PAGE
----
Now that you’re out on your own, you’ve had to get a job (maybe your first) and you may have a legitimate income (maybe for the first time). But, maybe you’re like me and you consistently spent every penny you earn on… oh, I don’t know… alcohol, online shopping, alcohol, a brand new car -- and let’s not forget -- alcohol.
But, at least to a certain point, I’ve come to face the harsh reality that my purported standing in life means that I can no longer subscribe to the same behaviors that have been habitual since high school. Gone are the days when loans covered all expenses and parents supplemented when necessary. With the real world comes real responsibility.
In an effort to avoid drowning in debt by age 25 and filing for bankruptcy by 30, I’ve come up a few ways to avoid going broke in your 20s:
Live below your means
This is the best way to avoid being poor, but the hardest rule to follow. No matter how little money you’re making, find a way to spend less. It might mean living with your parents until your debts are settled and it might mean skipping nights out with your friends because they want to go to expensive bars while you’re struggling to afford $1 wells at happy hour.
Living well takes sacrifice and discipline — but the biggest long-term favor you can do for yourself is to establish good habits. Learn to pay off debts and to prioritize building your savings account. You’ll have more money in the future to spend on things that matter more.
Pay off your school loans as soon as possible
Don’t get me wrong, I understand that you’re young and the “I’ll pay for it later” mindset feels easier, but it’s not sustainable and it’s time to stop it. Deferring on your loans should be the last-ditch effort to avoid falling behind on your necessary expenses. Spending 40 percent of your income at the bars is NOT an appropriate justification for putting off your responsibility to loans.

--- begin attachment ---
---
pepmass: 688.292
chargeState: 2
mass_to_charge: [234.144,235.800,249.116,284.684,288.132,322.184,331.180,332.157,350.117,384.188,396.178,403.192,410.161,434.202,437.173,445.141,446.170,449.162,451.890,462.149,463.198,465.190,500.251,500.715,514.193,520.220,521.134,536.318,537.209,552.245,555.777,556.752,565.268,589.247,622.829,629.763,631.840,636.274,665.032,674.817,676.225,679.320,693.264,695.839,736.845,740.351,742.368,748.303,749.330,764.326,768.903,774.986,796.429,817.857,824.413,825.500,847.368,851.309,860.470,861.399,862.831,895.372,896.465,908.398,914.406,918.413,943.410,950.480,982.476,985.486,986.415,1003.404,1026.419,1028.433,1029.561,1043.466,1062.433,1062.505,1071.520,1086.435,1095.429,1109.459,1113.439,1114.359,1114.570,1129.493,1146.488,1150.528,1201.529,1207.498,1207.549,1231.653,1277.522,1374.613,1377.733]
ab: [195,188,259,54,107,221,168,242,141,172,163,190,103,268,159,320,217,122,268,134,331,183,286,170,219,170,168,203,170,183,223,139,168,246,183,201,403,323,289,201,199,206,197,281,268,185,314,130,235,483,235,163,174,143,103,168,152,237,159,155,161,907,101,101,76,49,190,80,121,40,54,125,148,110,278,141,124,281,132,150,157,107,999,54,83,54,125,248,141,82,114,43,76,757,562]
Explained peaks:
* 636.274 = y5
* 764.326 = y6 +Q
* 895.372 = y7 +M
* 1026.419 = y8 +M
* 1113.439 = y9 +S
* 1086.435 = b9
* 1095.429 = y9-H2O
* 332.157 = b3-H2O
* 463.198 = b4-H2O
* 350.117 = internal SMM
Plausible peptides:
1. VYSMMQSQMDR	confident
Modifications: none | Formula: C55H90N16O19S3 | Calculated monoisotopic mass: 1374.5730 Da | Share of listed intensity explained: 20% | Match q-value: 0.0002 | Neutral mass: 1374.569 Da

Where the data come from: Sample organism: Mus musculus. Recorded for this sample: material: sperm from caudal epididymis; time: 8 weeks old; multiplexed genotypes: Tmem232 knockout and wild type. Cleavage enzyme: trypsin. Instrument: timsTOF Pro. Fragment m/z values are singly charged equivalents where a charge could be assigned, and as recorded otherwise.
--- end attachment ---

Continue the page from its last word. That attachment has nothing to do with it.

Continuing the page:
When you defer your loans, you are still accumulating interest. This means that principle amount you borrowed is continually growing as you're irresponsibly blowing your salary on unnecessary materials and nights out with your friends. Do your future self a favor and start making payments as soon as you possibly can.
Avoid the credit card trap
Your credit score is what lenders use to determine how trustworthy you are. Your credit score determines the interest rate you will get if you apply for a credit card, a loan, a mortgage or a new car — a good credit score is generally considered 720 or higher. But, the misconception that the only way to build good credit is to acquire a credit card, use said card then pay the monthly minimum balance is false. Using (or rather, abusing) a credit card is the easiest way to end up drowning in debt.
Yes, credit cards CAN help you build credit, but the best way to raise your credit score is simply to make timely, consistent payments on all purchases. Federal student loan payments are a great way to go. If you’re past college age and still want to raise your score without giving in to the plastic devil, you can easily take advantage of a credit builder loan. This is essentially a pre-paid card that you treat as a debit card, but it helps you build your credit rather than just draining your bank account.
Do not wait to begin saving for retirement
When you’re just beginning your career, it’s easy to put off saving for retirement. After all, how are you supposed to save for retirement when you can barely afford the expenses you have now? But consider this: those who begin investing in their 20s – even as little as $25 a month – are proven to end up with hundreds of thousands of dollars more by the time they reach retirement age than those who begin saving hundreds (or even thousands) per month in their 40s and 50s.
Start saving now while you still have time on your side. Interest compounded on a smaller investment over a longer period of time ultimately adds up to more money than interest on a larger investment over a shorter period of time. Time is your greatest asset right now – take advantage!
It’s tough to abandon the habits established in high school or even earlier. But, it’s time to grow up and make responsible decisions that will protect you and your future quality of life.
Now that you’re in the real world, embrace that you are your own responsibility. You can do anything you want, but you have be able to plan and cover the expenses. Establish good financial habits while you’re young enough to recover quickly from your mistakes and you just might be able to avoid going broke in your 20s.